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Dart Apprentice: Fundamentals

Dart Apprentice: Fundamentals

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5. Control Flow
Written by Jonathan Sande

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When writing a computer program, you need to be able to tell the computer what to do in different scenarios. For example, a calculator app performs one action if the user taps the addition button and another if they tap the subtraction button.

In computer programming terms, this concept is known as control flow, because you can control the flow of decisions the code makes at multiple points. In this chapter, you’ll learn how to make decisions in your programs.

Making Comparisons

You’ve already encountered a few different Dart types, such as int, double and String. Each of those types is a data structure that’s designed to hold a particular type of data. The int type is for integers while the double type is for decimal numbers. String, by comparison, is useful for storing textual information.

A new way of structuring information, though, requires a new data type. Consider the answers to the following questions:

  • Is the door open?
  • Do pigs fly?
  • Is that the same shirt you were wearing yesterday?
  • Is the traffic light red?
  • Are you older than your grandmother?
  • Does this make me look fat?

These are all yes-no questions. If you want to store the answers in a variable, you could use strings like 'yes' and 'no'. You could even use integers where 0 means no and 1 means yes. The problem with that, though, is what happens when you get 42 or 'celery'? It would be better to avoid any ambiguity and have a type in which the only possible values are yes and no.

Boolean Values

Dart has a data type just for this. It’s called bool, which is short for Boolean. A Boolean value can have one of two states. While in general, you could refer to the states as yes and no, on and off, or 1 and 0, most programming languages, Dart included, call them true and false.

const bool yes = true;
const bool no = false;
const yes = true;
const no = false;

Boolean Operators

Booleans are commonly used to compare values. For example, you may have two values and you want to know if they’re equal. Either they are equal, which would be true, or they aren’t equal, which would be false.

Testing Equality

You can test for equality using the equality operator, which is denoted by ==, that is, two equals signs.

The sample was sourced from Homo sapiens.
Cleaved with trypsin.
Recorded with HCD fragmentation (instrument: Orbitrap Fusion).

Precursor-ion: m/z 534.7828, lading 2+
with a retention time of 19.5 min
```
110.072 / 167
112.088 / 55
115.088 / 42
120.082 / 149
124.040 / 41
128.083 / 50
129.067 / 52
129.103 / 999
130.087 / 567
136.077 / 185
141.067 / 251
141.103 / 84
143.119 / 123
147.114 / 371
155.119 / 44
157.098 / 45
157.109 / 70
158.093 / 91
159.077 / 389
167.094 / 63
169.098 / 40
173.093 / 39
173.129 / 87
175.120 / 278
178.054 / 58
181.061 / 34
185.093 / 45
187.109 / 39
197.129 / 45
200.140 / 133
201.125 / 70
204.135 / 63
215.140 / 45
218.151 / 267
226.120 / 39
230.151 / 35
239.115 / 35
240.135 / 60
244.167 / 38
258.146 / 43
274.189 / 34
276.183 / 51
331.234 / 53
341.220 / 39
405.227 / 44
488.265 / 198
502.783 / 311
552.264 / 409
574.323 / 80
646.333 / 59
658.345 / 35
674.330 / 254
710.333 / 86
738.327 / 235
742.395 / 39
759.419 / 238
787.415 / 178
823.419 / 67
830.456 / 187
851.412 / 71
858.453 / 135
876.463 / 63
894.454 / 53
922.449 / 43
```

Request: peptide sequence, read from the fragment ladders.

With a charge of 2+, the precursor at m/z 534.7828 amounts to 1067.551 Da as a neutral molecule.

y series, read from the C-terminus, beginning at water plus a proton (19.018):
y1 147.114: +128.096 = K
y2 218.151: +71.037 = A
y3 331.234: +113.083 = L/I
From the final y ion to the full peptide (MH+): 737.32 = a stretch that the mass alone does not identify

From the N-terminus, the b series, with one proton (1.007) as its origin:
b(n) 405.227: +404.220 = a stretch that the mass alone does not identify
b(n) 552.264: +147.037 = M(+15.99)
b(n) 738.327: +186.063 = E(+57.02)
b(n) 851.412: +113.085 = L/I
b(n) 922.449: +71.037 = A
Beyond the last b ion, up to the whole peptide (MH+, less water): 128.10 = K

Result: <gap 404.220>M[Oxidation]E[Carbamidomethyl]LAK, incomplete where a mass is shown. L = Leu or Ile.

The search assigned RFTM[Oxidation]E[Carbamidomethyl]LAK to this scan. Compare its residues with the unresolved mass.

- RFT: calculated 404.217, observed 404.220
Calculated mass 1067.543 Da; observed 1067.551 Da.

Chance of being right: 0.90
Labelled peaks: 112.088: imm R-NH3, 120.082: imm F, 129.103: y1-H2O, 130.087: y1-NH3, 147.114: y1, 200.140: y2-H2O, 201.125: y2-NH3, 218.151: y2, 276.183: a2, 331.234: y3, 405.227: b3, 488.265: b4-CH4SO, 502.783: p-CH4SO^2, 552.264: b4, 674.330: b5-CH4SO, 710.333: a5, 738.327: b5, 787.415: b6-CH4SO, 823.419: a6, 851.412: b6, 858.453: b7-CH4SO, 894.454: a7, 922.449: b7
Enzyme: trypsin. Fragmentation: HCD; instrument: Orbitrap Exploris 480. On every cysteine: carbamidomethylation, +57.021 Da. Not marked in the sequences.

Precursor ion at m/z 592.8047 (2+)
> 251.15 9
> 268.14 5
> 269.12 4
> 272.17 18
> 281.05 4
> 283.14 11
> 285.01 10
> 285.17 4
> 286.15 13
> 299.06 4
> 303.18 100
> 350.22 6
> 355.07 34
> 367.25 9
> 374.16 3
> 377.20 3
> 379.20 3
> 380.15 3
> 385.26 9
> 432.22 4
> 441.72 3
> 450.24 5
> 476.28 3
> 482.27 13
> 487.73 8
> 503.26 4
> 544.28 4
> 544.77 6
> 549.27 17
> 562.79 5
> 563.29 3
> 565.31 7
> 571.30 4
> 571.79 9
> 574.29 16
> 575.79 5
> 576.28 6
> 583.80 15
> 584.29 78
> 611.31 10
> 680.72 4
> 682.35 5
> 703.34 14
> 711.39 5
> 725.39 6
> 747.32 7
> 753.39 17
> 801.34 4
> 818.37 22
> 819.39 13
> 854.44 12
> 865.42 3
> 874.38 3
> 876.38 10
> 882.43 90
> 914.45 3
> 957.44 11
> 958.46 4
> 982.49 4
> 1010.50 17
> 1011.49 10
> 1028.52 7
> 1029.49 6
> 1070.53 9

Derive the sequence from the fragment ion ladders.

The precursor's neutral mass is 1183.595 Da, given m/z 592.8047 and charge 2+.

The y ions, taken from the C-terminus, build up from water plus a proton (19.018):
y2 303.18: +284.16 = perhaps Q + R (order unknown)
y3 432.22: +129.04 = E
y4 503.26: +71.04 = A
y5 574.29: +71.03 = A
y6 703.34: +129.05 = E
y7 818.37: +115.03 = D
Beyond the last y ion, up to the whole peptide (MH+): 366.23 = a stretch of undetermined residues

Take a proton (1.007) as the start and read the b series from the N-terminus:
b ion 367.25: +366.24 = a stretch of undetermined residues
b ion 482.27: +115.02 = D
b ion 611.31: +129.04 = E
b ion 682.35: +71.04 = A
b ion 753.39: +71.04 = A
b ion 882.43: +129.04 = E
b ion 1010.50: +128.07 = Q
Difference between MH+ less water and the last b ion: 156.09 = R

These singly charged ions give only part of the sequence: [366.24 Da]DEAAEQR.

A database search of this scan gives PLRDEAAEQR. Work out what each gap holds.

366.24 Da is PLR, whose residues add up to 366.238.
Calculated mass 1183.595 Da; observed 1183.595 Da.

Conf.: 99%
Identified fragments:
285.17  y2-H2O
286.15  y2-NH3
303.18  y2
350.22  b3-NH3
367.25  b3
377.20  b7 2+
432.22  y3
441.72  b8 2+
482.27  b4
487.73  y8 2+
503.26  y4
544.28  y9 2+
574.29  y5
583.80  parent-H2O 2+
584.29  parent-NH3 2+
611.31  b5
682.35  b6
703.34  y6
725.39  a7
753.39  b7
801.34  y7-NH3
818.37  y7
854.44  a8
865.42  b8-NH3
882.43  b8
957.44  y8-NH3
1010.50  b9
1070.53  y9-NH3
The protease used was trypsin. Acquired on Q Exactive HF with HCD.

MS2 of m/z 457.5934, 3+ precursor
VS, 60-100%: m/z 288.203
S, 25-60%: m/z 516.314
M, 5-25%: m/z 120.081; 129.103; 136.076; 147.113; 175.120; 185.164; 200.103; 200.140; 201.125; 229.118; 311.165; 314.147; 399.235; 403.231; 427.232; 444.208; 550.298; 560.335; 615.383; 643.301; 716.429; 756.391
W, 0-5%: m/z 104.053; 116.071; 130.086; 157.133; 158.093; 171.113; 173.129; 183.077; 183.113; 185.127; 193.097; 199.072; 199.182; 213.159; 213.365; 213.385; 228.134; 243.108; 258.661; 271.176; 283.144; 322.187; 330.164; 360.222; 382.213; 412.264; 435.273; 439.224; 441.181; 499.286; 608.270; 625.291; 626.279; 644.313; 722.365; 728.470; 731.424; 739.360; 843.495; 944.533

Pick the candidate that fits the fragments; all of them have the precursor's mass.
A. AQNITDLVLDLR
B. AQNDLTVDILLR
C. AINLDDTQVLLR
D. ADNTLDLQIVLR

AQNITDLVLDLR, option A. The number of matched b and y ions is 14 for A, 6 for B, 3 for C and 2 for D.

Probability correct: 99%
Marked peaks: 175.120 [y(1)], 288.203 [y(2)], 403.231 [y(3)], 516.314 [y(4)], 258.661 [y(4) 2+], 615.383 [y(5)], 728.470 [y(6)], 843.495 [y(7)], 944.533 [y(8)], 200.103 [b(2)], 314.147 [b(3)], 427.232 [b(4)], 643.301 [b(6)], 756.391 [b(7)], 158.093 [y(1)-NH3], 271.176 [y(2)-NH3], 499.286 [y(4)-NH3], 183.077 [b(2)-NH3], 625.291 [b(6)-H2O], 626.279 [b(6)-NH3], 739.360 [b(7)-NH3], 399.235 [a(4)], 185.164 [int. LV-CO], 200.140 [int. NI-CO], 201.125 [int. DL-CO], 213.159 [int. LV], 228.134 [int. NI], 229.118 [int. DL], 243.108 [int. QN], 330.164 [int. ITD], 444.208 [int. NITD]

const doesOneEqualTwo = (1 == 2);
const doesOneEqualTwo = 1 == 2;

Testing Inequality

You can also find out if two values are not equal using the != operator:

const doesOneNotEqualTwo = (1 != 2);
const alsoTrue = !(1 == 2);

Testing Greater and Less Than

There are two other operators to help you compare two values and determine if a value is greater than (>) or less than (<) another value. You know these from mathematics:

const isOneGreaterThanTwo = (1 > 2);
const isOneLessThanTwo = (1 < 2);
print(1 <= 2); // true
print(2 <= 2); // true
print(2 >= 1); // true
print(2 >= 2); // true

Boolean Logic

Each of the examples above tests just one condition. When George Boole invented the Boolean, he had much more planned for it than these humble beginnings. He invented Boolean logic, which lets you combine multiple conditions to form a result.

AND Operator

Ray would like to go cycling in the park with Vicki this weekend. It’s a little uncertain whether they can go, though. There’s a chance that it might rain. Also, Vicky says she can’t go unless she finishes up the art project she’s working on. So Ray and Vicki will go cycling in the park if it’s sunny and Vicki finishes her work.

const isSunny = true;
const isFinished = true;
const willGoCycling = isSunny && isFinished;

OR Operator

Vicki would like to draw a platypus, but she needs a model. She could either travel to Australia or she could find a photograph on the internet. If only one of two conditions needs to be true in order for the result to be true, this is an example of a Boolean OR operation. The only instance where the result would be false is if both input Booleans were false. If Vicki doesn’t go to Australia and she also doesn’t find a photograph on the internet, then she won’t draw a platypus.

const willTravelToAustralia = true;
const canFindPhoto = false;
const canDrawPlatypus = willTravelToAustralia || canFindPhoto;

Operator Precedence

As was the case in the Ray and Vicki examples above, Boolean logic is usually applied to multiple conditions. When you want to determine if two conditions are true, you use AND, while if you only care whether one of the two conditions is true, you use OR.

const andTrue = 1 < 2 && 4 > 3;
const andFalse = 1 < 2 && 3 > 4;
const orTrue = 1 < 2 || 3 > 4;
const orFalse = 1 == 2 || 3 == 4;
3 > 4 && 1 < 2 || 1 < 4
false && true || true
! >= > <= < == != && ||

false && true || true

Overriding Precedence With Parentheses

If you want to override the default operator precedence, you can put parentheses around the parts Dart should evaluate first.

3 > 4 && (1 < 2 || 1 < 4)  // false
(3 > 4 && 1 < 2) || 1 < 4  // true

String Equality

Sometimes you’ll want to determine if two strings are equal. For example, a children’s game of naming an animal in a photo would need to determine if the player answered correctly.

const guess = 'dog';
const guessEqualsCat = guess == 'cat';


  1. Create a constant called myAge and set it to your age. Then, create a constant named isTeenager that uses Boolean logic to determine if the age denotes someone in the age range of 13 to 19.
  2. Create another constant named maryAge and set it to 30. Then, create a constant named bothTeenagers that uses Boolean logic to determine if both you and Mary are teenagers.
  3. Create a String constant named reader and set it to your name. Create another String constant named ray and set it to 'Ray Wenderlich'. Create a Boolean constant named rayIsReader that uses string equality to determine if reader and ray are equal.

The If Statement

The first and most common way of controlling the flow of a program is through the use of an if statement, which allows the program to do something only if a certain condition is true. For example, consider the following: